Saturday, March 17, 2012

Plum Garden

You go to Plum Garden because it's a hibachi restaurant.  You go to celebrate special occasions.  You go to watch personable yet somewhat frightening chefs throw and clank their knives; make fiery onion volcanos and flaming shrimp rockets; and throw tiny little balls of rice that you catch in your mouth to great applause (unless you're me, in which case you catch them with your face, hair, glasses, sweater, or floor to multiple sighs).  That's what you're paying for, and you expect the food to be passable.  But, I'm happy to report that at Plum Garden, most of it is actually quite tasty.

My kids LOVE Plum Garden.  They would go every week if they could.  They love the spectacle.  It makes them scream with laughter, awe, and delight.  And, they love the food.  They eat heaping bowls of fried rice, plates full of chicken and sukiyaki steak, and even a few veggies.  Change that last line to "a lot" of veggies, and we're right there with them.

Each meal at Plum Garden starts with some non-standard "Japanese" pre-courses:  an iceberg salad with ginger dressing and a miso onion soup.  The former is not especially tasty, but the latter is decent enough, with some mushrooms thrown in.  From this starter course, a theme at Plum Garden emerges:  you get a lot of food.  The salad is bigger than you might expect as is the soup.  You're paying for the show, but you'll leave with leftovers.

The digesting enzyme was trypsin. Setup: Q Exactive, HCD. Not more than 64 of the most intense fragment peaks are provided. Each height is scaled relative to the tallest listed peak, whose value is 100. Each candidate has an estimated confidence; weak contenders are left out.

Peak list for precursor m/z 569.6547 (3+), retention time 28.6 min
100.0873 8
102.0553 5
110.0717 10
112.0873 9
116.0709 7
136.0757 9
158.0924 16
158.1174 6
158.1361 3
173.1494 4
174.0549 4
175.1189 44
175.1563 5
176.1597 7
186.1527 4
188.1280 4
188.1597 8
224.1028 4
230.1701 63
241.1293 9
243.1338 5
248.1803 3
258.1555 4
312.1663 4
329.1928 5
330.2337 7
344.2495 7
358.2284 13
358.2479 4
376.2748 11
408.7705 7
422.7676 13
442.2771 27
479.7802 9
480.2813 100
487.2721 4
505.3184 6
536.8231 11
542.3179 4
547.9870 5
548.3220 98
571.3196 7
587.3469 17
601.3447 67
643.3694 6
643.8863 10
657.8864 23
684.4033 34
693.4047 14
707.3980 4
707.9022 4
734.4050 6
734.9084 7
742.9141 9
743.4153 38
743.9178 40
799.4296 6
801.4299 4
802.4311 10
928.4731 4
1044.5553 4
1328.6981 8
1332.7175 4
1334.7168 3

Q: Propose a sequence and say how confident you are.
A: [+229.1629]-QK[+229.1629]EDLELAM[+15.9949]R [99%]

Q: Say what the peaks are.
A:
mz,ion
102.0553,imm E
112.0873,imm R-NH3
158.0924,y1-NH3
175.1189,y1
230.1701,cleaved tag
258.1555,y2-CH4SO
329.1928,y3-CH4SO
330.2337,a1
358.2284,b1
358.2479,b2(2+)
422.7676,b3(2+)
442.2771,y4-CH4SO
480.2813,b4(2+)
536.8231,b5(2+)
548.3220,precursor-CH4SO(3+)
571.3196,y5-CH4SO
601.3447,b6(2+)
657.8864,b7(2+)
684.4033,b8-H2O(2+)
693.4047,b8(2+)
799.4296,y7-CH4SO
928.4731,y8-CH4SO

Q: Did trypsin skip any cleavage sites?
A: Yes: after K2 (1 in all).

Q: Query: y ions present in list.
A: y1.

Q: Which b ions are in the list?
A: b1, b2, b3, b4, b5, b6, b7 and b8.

We all have set orders now.  My children order off the less expensive kids' menu which offers slightly smaller portions and comes with just one starter but adds in vanilla ice cream or rainbow sherbet (yep, it's still around!) for dessert.  My son goes for the chicken; my daughter, the sukiyaki steak (thinner cut).

My husband goes for a combo: steak and chicken.  I'm a sukiyaki steak-only girl:  it's not just cheaper, I think the thinner cut works better on the grill, turning out tender and flavorful.

All meals come with about 9 pounds of highly addictive fried rice made in a magnificent show involving disappearing eggs, gravity defying yolks, and spinning shells.  The result is sprinkled with sesame seeds and can be eaten for weeks if you can stop yourself at the table.  Seriously, I don't know what they put in this, but it is clearly some controlled substance--go ahead, try to put down your chopsticks.  Each meal also comes with mounds of veggies, two sauces (dark ginger and hot mustard), some shrimp, and the infamous onion volcano.  

It all adds up to great kitschy food theatre that, like the rainbow sherbet, seems to have come from a simpler era.  See you at the hibachi :)

No comments:

Post a Comment